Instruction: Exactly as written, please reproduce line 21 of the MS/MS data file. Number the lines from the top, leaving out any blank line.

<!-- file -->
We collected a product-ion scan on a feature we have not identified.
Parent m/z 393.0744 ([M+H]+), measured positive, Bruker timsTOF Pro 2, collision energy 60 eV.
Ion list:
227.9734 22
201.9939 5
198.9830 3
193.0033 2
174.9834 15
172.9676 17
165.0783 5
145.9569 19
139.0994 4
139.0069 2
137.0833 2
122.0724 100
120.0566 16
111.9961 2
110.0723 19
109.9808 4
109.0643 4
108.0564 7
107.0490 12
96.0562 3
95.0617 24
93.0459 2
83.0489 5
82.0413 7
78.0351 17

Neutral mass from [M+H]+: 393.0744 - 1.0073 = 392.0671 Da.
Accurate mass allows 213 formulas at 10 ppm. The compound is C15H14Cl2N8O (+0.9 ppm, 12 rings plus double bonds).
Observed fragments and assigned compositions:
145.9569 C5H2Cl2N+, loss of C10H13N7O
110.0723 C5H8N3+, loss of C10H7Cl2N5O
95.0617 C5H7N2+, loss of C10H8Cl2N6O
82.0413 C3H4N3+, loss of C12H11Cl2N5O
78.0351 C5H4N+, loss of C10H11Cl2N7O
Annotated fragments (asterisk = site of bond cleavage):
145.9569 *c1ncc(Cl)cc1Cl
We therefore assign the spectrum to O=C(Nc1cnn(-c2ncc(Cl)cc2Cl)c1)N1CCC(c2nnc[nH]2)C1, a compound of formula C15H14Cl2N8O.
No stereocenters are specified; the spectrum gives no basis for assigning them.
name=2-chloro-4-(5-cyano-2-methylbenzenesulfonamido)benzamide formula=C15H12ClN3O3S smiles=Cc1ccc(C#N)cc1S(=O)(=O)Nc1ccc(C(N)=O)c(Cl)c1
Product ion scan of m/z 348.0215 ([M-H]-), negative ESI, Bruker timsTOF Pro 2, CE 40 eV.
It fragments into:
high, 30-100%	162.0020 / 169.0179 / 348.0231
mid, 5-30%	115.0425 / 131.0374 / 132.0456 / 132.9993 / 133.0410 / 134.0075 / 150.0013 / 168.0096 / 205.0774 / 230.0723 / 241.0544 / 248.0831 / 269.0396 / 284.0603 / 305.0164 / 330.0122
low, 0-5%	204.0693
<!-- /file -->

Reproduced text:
108.0564 7